ALBANY, GA (WALB) - One Albany teen is making the unthinkable happen.
Maddie Armona, 19, was severely injured in a head-on collision on Liberty Expressway in February.
But now, she's defying all odds and making remarkable progress after being in critical condition, with brain injuries and broken bones.
WALB News 10's Catherine Patterson met Maddie when Maddie was at the Shepherd Center in Atlanta back in May.
At that time, she wasn't speaking very much and needed help walking around.
But now, she's walking, and talking, and proving she's a living miracle.
Maddie said she's living proof that prayers do work.
"I think that from needing help to feed myself, to walk, and talk to how I am now, I've done really good," said Maddie.
And good is an understatement.
Her progress is nothing short of incredible.
In February, Maddie was injured after a head-on collision on Liberty Expressway.
The driver of the other car, Marteshia Green, was killed.
Maddie was left unconscious with brain injuries, fractures, and broken bones.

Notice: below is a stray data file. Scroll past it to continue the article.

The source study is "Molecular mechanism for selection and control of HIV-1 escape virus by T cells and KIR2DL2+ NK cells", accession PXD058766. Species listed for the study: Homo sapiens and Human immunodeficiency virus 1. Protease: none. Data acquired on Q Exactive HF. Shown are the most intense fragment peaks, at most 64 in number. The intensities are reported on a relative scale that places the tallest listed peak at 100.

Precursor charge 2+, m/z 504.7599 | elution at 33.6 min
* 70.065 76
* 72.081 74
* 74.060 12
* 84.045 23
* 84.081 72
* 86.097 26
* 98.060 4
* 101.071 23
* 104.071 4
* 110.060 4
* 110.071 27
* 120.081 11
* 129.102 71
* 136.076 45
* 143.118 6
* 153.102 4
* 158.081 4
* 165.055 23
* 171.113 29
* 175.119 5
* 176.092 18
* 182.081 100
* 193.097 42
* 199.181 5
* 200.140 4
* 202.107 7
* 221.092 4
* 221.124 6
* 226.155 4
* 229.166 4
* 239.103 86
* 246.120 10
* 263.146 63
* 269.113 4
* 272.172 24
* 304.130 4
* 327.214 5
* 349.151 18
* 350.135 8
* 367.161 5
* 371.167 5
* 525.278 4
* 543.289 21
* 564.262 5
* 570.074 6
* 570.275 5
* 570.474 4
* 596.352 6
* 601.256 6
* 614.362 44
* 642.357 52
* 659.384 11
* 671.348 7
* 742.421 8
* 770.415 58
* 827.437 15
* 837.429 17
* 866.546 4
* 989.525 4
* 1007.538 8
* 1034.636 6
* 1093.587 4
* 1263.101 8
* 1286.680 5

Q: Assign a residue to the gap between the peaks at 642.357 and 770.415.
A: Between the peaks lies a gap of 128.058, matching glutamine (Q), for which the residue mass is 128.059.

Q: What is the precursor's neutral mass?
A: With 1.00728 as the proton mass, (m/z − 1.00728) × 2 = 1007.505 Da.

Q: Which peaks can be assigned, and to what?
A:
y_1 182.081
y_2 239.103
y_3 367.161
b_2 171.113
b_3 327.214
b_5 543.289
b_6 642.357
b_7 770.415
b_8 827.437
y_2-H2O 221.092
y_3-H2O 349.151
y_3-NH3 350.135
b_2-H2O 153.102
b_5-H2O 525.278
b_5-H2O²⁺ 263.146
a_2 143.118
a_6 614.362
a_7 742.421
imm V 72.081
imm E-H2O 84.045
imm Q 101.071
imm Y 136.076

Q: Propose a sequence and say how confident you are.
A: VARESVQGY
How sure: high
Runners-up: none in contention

"We went to Shepherd Center," said Maddie's mother Windy Armona. "They were going to train us how to take care of her at home, unconscious. And she woke up that night."
And since then, Maddie has continued to shock people with her progress.
After months of therapy at the Shepherd Center in Atlanta, she's walking without help.
And she's back home where she was greatly missed.
"I'm just so thankful and just proud of her," said Windy. "As she said, it's our motto, she's getting better every day. We're just proud of her for having such a positive disposition."
While Maddie still struggles with her memory, and pain in her leg and arm, she keeps smiling and knows that her progress is because of faith.
"So many people from all over, not even South Georgia, but I think all of the states have prayed for me and I just want to say, 'Thank y'all for praying for me and thank you if you are still praying for me.'"
Maddie is going to be going back to school in January.
She'll be taking online classes with ABAC.
And she's studying to become an occupational therapist, to help others just as her therapists helped her.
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